The Crash of the Concorde (a/k/a "Oops")


Copyright 2000-2007, Jay Keller, all rights reserved

Being the story of how I broke three ribs one fine summer day

I had my oral surgery on Tuesday morning for the installation of two titanium implants into my upper jawbone, including a small bone graft to give them more support.  In a few months they'll use these implants to anchor two new teeth to replace a couple I've lost.  I really wasn't too worried about it because I've visited Dental Hell many times and I'm sort of used to it.  Besides, the end result in this case is supposed to be excellent and well worth the physical and financial cost of getting there. 

I was getting out of my car at 8:30 AM in the oral surgeon's parking lot when I heard the breaking news about the crash of the Concorde in Paris.  "Oh God, this is already turning out to be a bad day", I couldn't help but thinking.  Not to equate my little inconveniences with the horrible deaths of all those poor people, but I've noticed in the past that my own worst days seem to align with major world disasters.  For example, May 18, 1980, the day Mt. St. Helens erupted, was one of the very worst days in my life (I won't go into details on that one). 

But the operation went quite smoothly.  It was a piece-of-cake really, and I was out of there by 11:00 feeling pretty good.  They had told me to take two days off and expect a lot of post-operative pain, but it didn't turn out that way.  By dinnertime I had taken a nap and was feeling fine, no pain at all, even though I was sporting about 25 stitches in my mouth.  The doctor called late in the afternoon to check on me and say how well things had gone from his perspective, and I told him that I was fine and that I hadn't even needed to take the pain-killers he’d prescribed for me.  I was looking forward to a vacation day Wednesday, to take it easy and maybe get some work done around the house.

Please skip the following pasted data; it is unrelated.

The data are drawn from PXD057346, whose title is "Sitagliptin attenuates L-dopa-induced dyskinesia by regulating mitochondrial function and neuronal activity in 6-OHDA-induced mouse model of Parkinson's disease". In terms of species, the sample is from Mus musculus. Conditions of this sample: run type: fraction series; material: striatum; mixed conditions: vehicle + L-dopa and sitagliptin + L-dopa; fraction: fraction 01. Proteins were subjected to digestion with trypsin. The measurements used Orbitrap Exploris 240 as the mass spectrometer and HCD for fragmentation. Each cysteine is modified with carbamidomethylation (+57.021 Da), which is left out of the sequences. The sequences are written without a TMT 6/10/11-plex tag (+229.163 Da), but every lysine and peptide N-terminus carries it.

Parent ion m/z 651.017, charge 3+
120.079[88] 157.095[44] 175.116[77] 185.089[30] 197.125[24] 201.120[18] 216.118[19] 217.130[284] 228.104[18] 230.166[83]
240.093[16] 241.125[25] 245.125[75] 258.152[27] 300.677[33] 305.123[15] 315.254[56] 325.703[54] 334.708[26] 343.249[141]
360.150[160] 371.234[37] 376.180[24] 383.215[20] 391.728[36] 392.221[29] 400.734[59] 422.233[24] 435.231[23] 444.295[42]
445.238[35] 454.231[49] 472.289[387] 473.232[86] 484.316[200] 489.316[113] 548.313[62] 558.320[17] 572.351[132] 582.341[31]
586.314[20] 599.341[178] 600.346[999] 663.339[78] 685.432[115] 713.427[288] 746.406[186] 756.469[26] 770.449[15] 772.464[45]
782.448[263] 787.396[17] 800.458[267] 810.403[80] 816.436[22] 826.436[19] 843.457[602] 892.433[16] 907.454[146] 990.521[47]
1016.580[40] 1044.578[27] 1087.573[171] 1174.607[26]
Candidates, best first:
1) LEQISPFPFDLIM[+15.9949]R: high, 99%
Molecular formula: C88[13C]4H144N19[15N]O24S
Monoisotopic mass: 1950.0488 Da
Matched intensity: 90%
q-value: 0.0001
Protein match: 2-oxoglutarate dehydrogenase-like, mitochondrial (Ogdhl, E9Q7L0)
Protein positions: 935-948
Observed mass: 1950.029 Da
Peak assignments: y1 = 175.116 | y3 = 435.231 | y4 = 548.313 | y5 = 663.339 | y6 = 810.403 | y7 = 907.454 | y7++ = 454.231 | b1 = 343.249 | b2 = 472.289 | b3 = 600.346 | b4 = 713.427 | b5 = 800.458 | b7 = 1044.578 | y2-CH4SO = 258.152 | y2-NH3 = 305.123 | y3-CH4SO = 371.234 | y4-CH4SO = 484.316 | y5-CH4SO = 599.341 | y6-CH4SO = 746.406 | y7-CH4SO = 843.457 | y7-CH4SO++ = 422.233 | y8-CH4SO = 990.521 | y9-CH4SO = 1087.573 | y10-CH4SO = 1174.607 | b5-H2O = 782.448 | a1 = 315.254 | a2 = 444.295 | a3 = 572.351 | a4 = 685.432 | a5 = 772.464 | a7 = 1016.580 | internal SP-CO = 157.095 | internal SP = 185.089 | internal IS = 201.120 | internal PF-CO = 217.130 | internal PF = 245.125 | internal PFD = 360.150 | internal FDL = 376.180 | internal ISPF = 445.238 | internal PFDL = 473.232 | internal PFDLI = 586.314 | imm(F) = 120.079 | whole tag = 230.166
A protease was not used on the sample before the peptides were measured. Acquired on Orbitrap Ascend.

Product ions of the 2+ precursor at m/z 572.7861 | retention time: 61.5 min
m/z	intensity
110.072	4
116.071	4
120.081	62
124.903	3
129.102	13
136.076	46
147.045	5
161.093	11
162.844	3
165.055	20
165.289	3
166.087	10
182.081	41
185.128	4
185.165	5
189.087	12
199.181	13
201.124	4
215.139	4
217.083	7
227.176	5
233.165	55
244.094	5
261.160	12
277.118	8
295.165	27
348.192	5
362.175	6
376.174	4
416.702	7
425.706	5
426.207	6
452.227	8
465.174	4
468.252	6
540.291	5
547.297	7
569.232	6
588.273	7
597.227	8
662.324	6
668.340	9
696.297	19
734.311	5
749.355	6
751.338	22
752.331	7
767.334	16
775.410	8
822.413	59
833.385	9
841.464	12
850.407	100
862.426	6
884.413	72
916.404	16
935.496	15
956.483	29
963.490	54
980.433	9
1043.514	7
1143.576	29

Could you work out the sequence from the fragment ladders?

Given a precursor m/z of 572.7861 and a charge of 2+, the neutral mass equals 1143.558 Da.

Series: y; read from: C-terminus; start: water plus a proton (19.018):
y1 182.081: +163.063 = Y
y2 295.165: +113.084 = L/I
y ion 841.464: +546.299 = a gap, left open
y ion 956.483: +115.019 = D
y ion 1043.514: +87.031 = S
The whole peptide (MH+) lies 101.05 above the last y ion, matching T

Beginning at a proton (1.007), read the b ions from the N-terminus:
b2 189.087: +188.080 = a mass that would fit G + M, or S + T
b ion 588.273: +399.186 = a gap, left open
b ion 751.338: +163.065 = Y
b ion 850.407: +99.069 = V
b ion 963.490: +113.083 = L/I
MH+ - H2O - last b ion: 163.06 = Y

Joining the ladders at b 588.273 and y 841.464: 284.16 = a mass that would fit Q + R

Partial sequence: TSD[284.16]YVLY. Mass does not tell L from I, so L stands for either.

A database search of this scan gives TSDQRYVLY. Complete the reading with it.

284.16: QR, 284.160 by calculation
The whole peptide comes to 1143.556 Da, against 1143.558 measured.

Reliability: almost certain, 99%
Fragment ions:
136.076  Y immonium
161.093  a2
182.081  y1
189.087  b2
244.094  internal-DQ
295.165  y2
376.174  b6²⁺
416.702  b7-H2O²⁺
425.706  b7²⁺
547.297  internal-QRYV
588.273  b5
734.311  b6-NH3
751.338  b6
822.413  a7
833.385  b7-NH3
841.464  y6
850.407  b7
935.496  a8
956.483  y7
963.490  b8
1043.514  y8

That's about when the good (?) part of my day ended.  I've been building a little deck around our new above-ground pool in the backyard and after dinner I went outside to putter around a bit.  My 10-year-old daughter was in the pool and I was on the deck alongside, working on a temporary ladder that extended from the deck to the ground (sort of like the ladder you'd see on a ship).  I noticed that the ladder wasn’t properly attached and I started trying to repair it so that she wouldn't have a dangerous situation when she got out of the pool.  Thinking that I had fixed it, I put a foot on it so I could descend and install some additional support to the bottom of the ladder. 

This was the "oops" part.  Descend I did.  The ladder spun out from under me so amazingly quickly that I was twisting like a high-diver when I hit the grass 4 feet below.  Even if I’d had time to try to protect myself, I was spinning so fast that I had no idea which way was down.  I landed on my left side with my left arm bent at my side.  Internally, I heard "cru-unch" as my elbow was driven through my rib cage. (It’s a good thing that I've been watering that area a lot lately, the ground was actually fairly soft).  I screamed out in alarm, "Diana!  Get Mom!  Tell her I broke some ribs and we need to go to the emergency room right this minute!"  (Forget 9-1-1, we live about 8 minutes from a good hospital and at that moment all I wanted was to be there ASAP).  Then I became aware that I couldn’t breathe. I hopped to my feet, violently trying to find an ameliorative position, now in total panic.  The feeling of not having any air inside the lungs is intensely terrifying, as anyone can imagine.  I lay down on a chaise lounge and started to black out.  As I was about to go completely bye-bye I started coming back, which was a tiny bit reassuring.  Although still in extreme distress, I allowed myself the optimism that I might not have punctured my lung and might actually survive to be a fool another day.